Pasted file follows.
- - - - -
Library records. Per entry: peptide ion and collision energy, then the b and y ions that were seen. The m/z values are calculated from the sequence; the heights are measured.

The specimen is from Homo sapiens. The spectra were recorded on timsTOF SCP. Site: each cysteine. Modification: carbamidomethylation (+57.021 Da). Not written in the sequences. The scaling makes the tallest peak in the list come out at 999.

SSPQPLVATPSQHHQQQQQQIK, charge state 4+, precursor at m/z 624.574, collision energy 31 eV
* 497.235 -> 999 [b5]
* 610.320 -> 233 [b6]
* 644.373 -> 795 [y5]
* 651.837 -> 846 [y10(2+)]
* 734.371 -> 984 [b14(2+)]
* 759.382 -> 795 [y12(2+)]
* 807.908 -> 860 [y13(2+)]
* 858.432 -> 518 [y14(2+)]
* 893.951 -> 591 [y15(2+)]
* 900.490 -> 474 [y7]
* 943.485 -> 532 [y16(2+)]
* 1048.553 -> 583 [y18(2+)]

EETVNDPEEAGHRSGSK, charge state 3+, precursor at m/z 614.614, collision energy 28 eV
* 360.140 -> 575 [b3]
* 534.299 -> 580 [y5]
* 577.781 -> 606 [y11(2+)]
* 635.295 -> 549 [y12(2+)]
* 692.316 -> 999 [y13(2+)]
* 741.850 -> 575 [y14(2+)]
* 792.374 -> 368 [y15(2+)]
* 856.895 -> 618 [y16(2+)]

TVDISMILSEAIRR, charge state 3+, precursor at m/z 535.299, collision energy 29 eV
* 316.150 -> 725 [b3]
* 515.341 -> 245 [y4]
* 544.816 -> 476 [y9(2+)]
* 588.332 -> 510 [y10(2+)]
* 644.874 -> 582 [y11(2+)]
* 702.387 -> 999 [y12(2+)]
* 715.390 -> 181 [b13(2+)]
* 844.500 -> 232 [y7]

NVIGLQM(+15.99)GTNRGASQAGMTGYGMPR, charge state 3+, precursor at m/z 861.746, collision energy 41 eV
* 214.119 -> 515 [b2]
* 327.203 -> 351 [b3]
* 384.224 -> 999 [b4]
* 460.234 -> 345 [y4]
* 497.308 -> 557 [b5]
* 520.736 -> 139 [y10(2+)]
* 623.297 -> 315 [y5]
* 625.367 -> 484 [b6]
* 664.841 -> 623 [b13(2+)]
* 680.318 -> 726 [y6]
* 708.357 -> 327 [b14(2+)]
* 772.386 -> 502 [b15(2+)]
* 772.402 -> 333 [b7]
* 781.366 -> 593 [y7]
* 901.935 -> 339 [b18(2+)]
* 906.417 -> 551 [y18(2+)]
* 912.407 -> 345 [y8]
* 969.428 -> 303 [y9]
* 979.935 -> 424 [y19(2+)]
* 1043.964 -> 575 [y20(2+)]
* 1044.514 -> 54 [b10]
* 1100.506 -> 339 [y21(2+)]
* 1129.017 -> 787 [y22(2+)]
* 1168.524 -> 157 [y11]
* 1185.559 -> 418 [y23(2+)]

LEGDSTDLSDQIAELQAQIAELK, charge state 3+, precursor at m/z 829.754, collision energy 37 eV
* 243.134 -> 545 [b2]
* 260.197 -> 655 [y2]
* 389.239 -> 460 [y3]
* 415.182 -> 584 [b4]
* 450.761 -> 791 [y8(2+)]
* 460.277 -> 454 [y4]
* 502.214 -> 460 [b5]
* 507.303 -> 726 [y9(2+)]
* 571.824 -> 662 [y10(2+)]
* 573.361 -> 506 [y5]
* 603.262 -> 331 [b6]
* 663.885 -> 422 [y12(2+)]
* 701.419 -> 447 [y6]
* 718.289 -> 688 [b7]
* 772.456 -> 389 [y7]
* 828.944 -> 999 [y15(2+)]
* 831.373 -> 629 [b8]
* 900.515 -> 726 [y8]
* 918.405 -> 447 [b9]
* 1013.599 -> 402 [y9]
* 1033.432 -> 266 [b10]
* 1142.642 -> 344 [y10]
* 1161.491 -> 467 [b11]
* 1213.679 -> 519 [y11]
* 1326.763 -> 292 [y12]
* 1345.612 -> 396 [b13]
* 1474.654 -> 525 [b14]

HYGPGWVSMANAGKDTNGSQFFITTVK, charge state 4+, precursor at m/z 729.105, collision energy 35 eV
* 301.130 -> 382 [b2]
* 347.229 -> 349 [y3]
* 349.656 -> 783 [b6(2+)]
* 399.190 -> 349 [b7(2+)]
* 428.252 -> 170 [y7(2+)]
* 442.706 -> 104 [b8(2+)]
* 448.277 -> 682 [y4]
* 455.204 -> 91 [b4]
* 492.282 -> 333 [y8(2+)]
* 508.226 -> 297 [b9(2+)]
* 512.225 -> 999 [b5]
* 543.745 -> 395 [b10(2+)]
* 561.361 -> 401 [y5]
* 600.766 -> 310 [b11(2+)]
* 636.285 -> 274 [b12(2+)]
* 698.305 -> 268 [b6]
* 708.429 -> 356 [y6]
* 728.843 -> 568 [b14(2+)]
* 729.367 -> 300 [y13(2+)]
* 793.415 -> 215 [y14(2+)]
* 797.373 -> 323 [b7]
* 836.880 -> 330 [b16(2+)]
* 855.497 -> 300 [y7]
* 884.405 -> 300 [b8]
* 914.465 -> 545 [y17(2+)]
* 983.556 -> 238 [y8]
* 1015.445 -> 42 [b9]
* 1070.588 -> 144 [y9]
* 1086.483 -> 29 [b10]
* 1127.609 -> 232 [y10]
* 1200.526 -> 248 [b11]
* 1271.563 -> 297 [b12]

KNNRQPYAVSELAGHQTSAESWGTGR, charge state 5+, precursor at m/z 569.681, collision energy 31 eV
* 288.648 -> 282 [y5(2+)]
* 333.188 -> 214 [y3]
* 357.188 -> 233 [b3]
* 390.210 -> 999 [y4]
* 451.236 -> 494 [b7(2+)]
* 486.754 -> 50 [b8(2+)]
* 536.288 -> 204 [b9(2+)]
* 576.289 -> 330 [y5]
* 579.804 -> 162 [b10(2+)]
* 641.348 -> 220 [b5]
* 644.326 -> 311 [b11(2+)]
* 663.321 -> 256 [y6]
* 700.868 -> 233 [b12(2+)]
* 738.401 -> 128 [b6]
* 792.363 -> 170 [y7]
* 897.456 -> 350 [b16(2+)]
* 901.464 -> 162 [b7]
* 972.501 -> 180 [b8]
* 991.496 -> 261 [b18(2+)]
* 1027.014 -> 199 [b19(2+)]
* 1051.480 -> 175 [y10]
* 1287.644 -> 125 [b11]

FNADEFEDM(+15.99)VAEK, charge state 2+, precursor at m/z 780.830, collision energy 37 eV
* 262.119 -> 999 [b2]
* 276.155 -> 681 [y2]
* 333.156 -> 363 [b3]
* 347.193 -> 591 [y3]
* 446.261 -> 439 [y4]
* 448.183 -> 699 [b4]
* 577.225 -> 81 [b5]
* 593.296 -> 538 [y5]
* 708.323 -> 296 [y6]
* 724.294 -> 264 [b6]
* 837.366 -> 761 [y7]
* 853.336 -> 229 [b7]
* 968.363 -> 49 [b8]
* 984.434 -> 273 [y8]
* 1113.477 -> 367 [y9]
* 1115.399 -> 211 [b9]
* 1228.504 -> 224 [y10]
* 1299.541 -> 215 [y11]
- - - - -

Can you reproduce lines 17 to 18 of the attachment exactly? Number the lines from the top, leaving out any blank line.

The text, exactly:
* 360.140 -> 575 [b3]
* 534.299 -> 580 [y5]